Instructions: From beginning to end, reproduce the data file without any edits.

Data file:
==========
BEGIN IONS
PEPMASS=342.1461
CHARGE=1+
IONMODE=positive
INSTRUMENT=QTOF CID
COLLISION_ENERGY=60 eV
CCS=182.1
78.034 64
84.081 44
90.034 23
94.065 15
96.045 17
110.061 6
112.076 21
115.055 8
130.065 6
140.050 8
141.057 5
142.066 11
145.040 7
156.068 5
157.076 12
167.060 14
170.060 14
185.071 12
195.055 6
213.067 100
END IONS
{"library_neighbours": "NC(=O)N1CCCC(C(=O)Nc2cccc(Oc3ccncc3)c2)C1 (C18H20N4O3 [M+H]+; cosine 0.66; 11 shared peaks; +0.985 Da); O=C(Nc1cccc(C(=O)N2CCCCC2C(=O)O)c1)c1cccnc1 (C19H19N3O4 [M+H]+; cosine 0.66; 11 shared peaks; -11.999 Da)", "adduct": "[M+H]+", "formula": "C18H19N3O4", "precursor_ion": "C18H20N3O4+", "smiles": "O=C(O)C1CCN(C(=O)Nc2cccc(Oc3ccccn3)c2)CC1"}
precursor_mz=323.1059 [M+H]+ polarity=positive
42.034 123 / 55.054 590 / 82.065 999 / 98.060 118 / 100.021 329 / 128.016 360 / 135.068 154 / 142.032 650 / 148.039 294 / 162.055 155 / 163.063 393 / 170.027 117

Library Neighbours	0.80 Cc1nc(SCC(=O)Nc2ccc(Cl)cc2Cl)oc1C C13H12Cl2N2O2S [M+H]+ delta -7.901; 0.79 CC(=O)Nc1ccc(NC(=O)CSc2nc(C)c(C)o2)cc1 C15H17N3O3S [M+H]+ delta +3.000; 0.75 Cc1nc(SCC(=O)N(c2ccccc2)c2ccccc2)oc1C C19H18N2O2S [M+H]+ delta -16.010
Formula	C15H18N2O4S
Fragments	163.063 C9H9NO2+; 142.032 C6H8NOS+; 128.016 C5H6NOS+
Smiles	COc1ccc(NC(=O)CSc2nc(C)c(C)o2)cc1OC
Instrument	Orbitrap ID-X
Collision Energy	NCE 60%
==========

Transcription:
BEGIN IONS
PEPMASS=342.1461
CHARGE=1+
IONMODE=positive
INSTRUMENT=QTOF CID
COLLISION_ENERGY=60 eV
CCS=182.1
78.034 64
84.081 44
90.034 23
94.065 15
96.045 17
110.061 6
112.076 21
115.055 8
130.065 6
140.050 8
141.057 5
142.066 11
145.040 7
156.068 5
157.076 12
167.060 14
170.060 14
185.071 12
195.055 6
213.067 100
END IONS
{"library_neighbours": "NC(=O)N1CCCC(C(=O)Nc2cccc(Oc3ccncc3)c2)C1 (C18H20N4O3 [M+H]+; cosine 0.66; 11 shared peaks; +0.985 Da); O=C(Nc1cccc(C(=O)N2CCCCC2C(=O)O)c1)c1cccnc1 (C19H19N3O4 [M+H]+; cosine 0.66; 11 shared peaks; -11.999 Da)", "adduct": "[M+H]+", "formula": "C18H19N3O4", "precursor_ion": "C18H20N3O4+", "smiles": "O=C(O)C1CCN(C(=O)Nc2cccc(Oc3ccccn3)c2)CC1"}
precursor_mz=323.1059 [M+H]+ polarity=positive
42.034 123 / 55.054 590 / 82.065 999 / 98.060 118 / 100.021 329 / 128.016 360 / 135.068 154 / 142.032 650 / 148.039 294 / 162.055 155 / 163.063 393 / 170.027 117

Library Neighbours	0.80 Cc1nc(SCC(=O)Nc2ccc(Cl)cc2Cl)oc1C C13H12Cl2N2O2S [M+H]+ delta -7.901; 0.79 CC(=O)Nc1ccc(NC(=O)CSc2nc(C)c(C)o2)cc1 C15H17N3O3S [M+H]+ delta +3.000; 0.75 Cc1nc(SCC(=O)N(c2ccccc2)c2ccccc2)oc1C C19H18N2O2S [M+H]+ delta -16.010
Formula	C15H18N2O4S
Fragments	163.063 C9H9NO2+; 142.032 C6H8NOS+; 128.016 C5H6NOS+
Smiles	COc1ccc(NC(=O)CSc2nc(C)c(C)o2)cc1OC
Instrument	Orbitrap ID-X
Collision Energy	NCE 60%